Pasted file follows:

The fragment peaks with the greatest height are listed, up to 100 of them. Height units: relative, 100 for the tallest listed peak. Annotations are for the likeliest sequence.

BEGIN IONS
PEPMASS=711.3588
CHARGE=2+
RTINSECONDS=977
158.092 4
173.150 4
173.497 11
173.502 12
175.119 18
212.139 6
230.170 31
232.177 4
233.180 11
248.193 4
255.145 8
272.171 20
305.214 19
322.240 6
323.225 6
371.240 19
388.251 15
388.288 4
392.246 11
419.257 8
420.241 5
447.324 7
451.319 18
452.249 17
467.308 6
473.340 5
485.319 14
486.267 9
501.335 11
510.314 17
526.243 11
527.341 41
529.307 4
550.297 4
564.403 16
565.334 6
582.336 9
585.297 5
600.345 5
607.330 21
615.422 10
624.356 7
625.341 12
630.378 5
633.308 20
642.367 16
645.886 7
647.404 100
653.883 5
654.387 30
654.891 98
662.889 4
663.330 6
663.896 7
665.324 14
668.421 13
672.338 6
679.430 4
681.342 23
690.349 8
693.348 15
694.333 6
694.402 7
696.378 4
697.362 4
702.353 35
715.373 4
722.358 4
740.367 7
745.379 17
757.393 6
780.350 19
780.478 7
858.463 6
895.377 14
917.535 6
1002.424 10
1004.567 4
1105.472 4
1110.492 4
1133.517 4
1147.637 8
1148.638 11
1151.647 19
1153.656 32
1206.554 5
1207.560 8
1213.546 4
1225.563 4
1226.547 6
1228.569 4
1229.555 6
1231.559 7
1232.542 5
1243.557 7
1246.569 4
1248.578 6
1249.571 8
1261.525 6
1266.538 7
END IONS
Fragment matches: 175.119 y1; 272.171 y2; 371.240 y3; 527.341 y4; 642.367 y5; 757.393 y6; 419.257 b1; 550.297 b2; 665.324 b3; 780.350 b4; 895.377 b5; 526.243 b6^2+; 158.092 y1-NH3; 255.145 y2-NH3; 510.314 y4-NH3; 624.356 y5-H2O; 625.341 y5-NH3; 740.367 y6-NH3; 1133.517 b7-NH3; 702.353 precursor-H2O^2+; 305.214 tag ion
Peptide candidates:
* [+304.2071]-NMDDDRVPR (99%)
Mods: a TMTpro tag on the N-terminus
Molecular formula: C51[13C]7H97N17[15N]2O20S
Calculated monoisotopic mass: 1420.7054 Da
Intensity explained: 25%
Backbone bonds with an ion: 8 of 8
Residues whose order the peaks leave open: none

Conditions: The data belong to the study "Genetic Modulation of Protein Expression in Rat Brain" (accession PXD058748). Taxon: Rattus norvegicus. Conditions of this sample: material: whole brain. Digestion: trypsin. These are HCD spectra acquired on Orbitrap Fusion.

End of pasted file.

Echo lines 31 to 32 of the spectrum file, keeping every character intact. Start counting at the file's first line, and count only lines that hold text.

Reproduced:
473.340 5
485.319 14